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Guapiles 65

by Escazú
Info Details
Country USA   
Type Dark   (65%; Batch #015)
Strain Matina   
Source Costa Rica   (Finmac Plantation)
Flavor Naked   (& Earthen)
Style Mainstream      
lo
med
hi
CQ
Sweetness
Acidity
Bitterness
Roast
Intensity
Complexity
Structure
Length
Impact
Small chocolate with a big heart
Appearance   3.7 / 5
Color: medium translucent-brown w/ a dab of sienna
Surface: semi-porous grain, bubbles, & pinholes
Temper: absorbent sheen (like its Color from the butter)
Snap: hardcore, exposing a darker interior
Aroma   6.9 / 10
initial whiff tobacco, tea, peat & cheese funk around a soft-centered chayote (emphasizing its apple-like core) -> sweats out some ginch -> olive on the rubdown; generally restrained despite ultimately outgassing mocha-diesel
Mouthfeel   11.6 / 15
Texture: powdered but tight
Melt: easy
Flavor   43.4 / 50
underlying & undying mild cocoa runs beneath black olives, figs & licorice -> passing pili & paradise cream nuts -> flash rambutan -> spice counter (vanilla, nutmeg, & cicely) -> clears away mahogany w/ welcome astringency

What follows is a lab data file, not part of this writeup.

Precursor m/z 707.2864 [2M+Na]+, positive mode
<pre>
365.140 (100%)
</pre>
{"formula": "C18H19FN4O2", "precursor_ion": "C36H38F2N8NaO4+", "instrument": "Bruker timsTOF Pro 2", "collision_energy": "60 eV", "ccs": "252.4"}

Quality   17.5 / 20
Very simple but kind. Costa Rica is a sentimental favorite for Hallot Parson since he named his label after a region in the country – San Miguel de Escazú - & it shows.

A chocolate that never wanders far off its base cocoa, veering free from droning-out into a coffee cup as can happen with Costa Ricans. Mirthful sugar sees to that, as does sound vanilla control. Neither feel overbearing.

Very early results from this start-up indicate a preference for pure strength: the highest cacáo-content allowable with the fewest additives possible, depending on circumstance. For example, the Carenero 80% and Ocumare 73%; both contain cacáo & modest sugar & that’s all. Due to their genetic & geographic endowments, each can get away with that. Guapiles is less fortunate in the botanical-lottery & calls for greater calibration. Hence, the longer list of ingredients (cocoa mass, sugar, cacáo butter, vanilla), plus the relatively low 65% weight. Still, an overall dark-toned bar considering those blackened layers (with an assist from the roast), making it seem less sweet than it actually is.

From Hugo Hermelink's Finmac Cacao Plantation near Guapiles whose beans have been seen before – in De Vries suite of Costa Rican bars (84%, 80%, & 77%) as well as Gail Ambrosius’ Rica Organica truffle).

Comparing Escazú to those demonstrates how a difference in degree can create a difference in kind.

ING: cocoa mass, sugar, cacáo butter, vanilla

Reviewed Autumn 2009

  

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